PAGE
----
The President of the United States, Donald Trump, announced during his campaign indicating that there will be a dramatic change in the whole set of economic and foreign policies. China is obviously his main target. He claimed that China has been manipulating their currency so the imports from China are too cheap and cause the huge amount of the U.S. trade deficit. He has promised to impose a 45% tariff on Chinese products. This protectionist trade policy can cause not only haywire global trade but also shake the U.S.-China relationship to collapse.
One optimistic view is from Professor Keyu Jin, at the London School of Economics. She noted that Trump is unlikely to change much in terms of the U.S. economic policy since he should realize that imposing a very high tariff will hurt the U.S. economy instead of benefiting. She pointed out that Trump might make some changes in the foreign policy, but those changes may be more likely to please China than to make it worse. According to Professor Jin, no radical change should be expected. China’s leader need to focus on a cooperative bilateral relationship. (http://prosyn.org/D98xwAs)
But what if Trump keeps his promises and does all of the trade protectionist policies that he announced? That would lead to a global recession. William Buiter, Chief Economist at Citi, wrote to his clients that this might spark a global trade war, “which could easily trigger a global recession” (Business Insider, 2016). Before signing any policies, the U.S. president should also keep in mind that China is not in the inferior position. They are the single largest non-U.S. holder of Treasury debt.
I agree that the harsh protectionism will lead to a global recession. First of all, the argument that Chinese products are cheaper because China manipulated their currency might not be valid anymore. China did manipulate their currency lately, but mainly for defending yuan from falling sharply, not for making their exports cheaper. Secondly, if a 45% tariff rate is imposed on products from China, China will surely retaliate by imposing tariffs to American products. The practice of imposing tariffs to every product is also against the World Trade Organization’s rules. The U.S. is among the strongest voice that asked the developing countries to cut down their trade barriers in the past. China just entered the WTO in 2001 and was among those developing countries. If the U.S. ignored the the WTO’s rules, no one will care about following the rules anymore. All the WTO members will start raising their tariffs and non-tariff barriers again. Global trade will be drastically dropped. This phenomenon will kill millions of jobs around the world, including in the U.S since the export sectors of every country will contract. The middle-class people, who have jobs in the factories and have just started to climb up to the upper-middle class, will fall miserably and suffer the most. When they lose their jobs, they will cut down the spending. It will cause a domino effect to every other part of the economy.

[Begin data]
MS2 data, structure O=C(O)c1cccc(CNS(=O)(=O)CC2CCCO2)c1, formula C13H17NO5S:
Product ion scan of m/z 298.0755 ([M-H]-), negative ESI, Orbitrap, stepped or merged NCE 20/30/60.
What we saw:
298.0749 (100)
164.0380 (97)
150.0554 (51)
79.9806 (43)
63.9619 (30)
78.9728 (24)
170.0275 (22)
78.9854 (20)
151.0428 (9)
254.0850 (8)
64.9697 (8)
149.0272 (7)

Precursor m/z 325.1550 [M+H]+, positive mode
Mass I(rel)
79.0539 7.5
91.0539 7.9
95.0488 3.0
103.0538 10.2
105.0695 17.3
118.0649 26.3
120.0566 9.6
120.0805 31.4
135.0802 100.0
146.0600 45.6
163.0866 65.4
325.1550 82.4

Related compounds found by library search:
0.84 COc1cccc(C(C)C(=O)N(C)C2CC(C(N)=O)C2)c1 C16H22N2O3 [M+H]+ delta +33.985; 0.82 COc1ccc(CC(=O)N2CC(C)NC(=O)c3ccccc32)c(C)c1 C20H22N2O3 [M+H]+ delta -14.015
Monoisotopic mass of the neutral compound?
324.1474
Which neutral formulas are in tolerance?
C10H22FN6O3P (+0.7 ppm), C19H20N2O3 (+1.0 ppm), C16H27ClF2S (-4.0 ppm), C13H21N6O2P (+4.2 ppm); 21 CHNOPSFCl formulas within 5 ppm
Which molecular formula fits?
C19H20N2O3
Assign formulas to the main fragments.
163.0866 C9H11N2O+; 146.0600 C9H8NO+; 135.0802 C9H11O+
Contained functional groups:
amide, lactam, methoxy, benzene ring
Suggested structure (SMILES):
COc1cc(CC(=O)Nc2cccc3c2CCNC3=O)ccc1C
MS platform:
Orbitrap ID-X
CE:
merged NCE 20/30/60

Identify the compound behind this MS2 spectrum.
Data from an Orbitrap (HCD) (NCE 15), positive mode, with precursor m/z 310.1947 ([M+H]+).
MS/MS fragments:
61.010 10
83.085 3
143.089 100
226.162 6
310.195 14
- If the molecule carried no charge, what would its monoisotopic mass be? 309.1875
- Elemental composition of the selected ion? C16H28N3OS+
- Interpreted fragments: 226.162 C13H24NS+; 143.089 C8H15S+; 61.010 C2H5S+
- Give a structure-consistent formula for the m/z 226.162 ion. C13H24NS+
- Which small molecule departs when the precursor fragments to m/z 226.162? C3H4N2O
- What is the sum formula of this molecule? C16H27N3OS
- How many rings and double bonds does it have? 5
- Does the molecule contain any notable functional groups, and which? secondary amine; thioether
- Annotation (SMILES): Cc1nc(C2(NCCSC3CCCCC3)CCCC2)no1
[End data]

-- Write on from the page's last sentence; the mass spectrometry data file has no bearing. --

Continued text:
The direct effect of trade protectionism is falling on Americans (or residents of the U.S.). Products of China have been part of the poor and the middle-income for more than two decades. American consumers enjoy buying cheaper products from China, and that is not their faults. Consumers should have the right to buy the cheapest goods under their budget constrain. If the tariff is imposed, the importers will pass that burden of higher price to consumers. A lot of importers might stop importing from China, but they won’t start to produce by themselves. They just have to change the suppliers from China to other countries like India, Bangladesh, Vietnam, etc.
The cost of living for Americans will be a lot higher while there is absolutely zero sign that Trump will support to increase minimum wage. Protectionist policies won’t create many jobs, since the U.S. will be in the trade war with other countries and lose the existing export markets. Domestic demand will be doomed. Trump’s Protectionism will hurt Americans the most, especially the poor and the middle-class.